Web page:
Monday, December 08, 2008

National Grid Connection.

Sometimes, Government policy is almost beyond understanding. I thought that when the Assembly Government published its 'planning guidance' on renewable energy (TAN8) a few years back. We now discover that it was even worse than I thought at the time.

TAN 8 created 3 separate Strategic Research Areas (SSAs) in and bordering Montgomeryshire, within the boundaries of which it was envisaged several wind farms would be built. You really would have thought that the Government would have considered how the power created was to be transported to the National Grid - to coincide with an anticipated construction timetable. Well you'd be wrong.

Powys County Council are currently considering nine applications to build wind farms - all at least 50 kilometers away from the National Grid, the nearest point of which is in Shropshire. Only now has the National Grid informed us what they propose to do to access these sites. I'll quote from the newly released document.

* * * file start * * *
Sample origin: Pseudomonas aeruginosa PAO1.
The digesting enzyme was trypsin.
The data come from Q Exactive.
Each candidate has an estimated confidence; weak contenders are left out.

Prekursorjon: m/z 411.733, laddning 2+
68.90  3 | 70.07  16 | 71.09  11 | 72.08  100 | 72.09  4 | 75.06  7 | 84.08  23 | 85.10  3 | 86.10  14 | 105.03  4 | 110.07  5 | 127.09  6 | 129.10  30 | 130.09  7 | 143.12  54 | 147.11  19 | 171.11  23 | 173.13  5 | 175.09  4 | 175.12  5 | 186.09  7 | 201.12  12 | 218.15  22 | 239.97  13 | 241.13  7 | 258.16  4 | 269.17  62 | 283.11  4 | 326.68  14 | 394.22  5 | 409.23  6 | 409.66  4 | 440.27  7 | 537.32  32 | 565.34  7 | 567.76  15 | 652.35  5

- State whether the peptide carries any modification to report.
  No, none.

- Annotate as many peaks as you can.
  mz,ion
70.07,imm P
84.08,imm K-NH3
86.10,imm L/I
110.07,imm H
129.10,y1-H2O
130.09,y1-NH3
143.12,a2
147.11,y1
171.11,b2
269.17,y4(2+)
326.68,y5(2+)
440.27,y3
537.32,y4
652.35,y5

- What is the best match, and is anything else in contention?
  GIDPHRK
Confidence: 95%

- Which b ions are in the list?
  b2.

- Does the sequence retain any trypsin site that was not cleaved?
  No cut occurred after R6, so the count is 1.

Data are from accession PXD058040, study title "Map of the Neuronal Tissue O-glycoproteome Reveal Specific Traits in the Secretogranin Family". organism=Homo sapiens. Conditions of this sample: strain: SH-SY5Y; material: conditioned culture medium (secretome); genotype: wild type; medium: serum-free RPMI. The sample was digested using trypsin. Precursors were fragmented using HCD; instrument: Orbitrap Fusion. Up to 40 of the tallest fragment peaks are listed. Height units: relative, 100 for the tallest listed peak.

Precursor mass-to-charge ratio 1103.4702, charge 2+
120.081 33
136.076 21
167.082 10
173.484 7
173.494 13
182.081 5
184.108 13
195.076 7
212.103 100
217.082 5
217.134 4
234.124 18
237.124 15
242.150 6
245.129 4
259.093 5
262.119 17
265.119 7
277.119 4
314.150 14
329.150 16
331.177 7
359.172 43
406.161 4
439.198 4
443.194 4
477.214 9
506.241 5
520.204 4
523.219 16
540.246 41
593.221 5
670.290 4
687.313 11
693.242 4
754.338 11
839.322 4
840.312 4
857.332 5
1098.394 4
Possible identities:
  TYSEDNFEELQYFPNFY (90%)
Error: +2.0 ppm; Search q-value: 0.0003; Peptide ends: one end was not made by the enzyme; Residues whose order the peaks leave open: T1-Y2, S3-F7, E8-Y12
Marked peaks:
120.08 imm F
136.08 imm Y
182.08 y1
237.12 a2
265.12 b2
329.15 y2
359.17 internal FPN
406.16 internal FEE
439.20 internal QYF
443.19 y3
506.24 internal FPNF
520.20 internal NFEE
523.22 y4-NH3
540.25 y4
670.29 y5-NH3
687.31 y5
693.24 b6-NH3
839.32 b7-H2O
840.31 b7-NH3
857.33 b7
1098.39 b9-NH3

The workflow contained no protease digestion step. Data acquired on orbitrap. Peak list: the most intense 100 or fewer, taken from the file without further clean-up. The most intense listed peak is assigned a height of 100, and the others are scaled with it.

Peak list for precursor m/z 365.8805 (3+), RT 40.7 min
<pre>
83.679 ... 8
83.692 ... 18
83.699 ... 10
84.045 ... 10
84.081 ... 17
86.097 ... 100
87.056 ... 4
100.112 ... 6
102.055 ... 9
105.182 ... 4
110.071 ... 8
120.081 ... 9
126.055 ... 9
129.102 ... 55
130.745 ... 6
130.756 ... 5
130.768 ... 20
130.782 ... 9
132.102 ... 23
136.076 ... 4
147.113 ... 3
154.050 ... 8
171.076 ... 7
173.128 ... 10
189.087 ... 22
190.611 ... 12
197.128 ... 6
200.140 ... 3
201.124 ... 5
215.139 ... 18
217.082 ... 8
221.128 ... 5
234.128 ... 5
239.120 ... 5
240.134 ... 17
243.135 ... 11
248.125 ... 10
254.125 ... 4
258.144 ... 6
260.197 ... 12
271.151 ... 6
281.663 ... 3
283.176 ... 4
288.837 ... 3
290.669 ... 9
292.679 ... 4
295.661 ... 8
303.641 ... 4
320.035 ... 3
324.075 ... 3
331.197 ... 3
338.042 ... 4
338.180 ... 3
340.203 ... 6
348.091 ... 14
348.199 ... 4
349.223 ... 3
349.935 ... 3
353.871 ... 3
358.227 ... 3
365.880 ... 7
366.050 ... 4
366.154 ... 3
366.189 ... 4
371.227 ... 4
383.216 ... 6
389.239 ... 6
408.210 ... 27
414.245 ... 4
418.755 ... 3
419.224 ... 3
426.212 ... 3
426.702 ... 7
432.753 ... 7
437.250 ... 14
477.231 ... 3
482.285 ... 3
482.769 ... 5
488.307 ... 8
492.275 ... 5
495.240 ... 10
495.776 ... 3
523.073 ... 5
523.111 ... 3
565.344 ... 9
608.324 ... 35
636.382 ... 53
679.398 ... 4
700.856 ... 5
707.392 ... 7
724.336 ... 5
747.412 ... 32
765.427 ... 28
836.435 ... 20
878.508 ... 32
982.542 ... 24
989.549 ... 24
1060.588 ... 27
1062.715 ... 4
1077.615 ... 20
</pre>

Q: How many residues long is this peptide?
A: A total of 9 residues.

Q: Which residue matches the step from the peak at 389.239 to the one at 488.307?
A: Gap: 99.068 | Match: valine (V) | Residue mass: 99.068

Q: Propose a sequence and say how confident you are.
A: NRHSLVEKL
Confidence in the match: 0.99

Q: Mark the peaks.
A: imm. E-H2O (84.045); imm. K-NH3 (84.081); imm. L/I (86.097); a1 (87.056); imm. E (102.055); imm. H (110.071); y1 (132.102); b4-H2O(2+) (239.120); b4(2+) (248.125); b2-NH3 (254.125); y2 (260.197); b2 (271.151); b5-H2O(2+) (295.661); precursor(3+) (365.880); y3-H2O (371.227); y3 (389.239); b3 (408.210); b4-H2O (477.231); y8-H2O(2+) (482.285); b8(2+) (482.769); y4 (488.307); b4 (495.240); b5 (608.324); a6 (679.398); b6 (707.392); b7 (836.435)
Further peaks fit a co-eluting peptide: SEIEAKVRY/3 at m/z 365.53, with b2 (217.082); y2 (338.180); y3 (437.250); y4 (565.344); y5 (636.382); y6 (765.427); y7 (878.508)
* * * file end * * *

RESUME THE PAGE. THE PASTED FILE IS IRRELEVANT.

'.....National Grid, SP Manweb and the wind farm developers, along with the support of Ofgem and the Welsh Assembly Government are working cooperatively to understand better the grid connections and associated grid infrastructure that will be the case of Mid Wales we will need to invest in new infrastructure to connect to our existing infrastructure.'

In other words, they have to build a 400 kv line (that's the biggest line of all, which hangs on 150' steel pylons) from somewhere in Shropshire to somewhere in West Montgomeryshire. Not many people in East Montgomeryshire have any idea what's going to happen to them.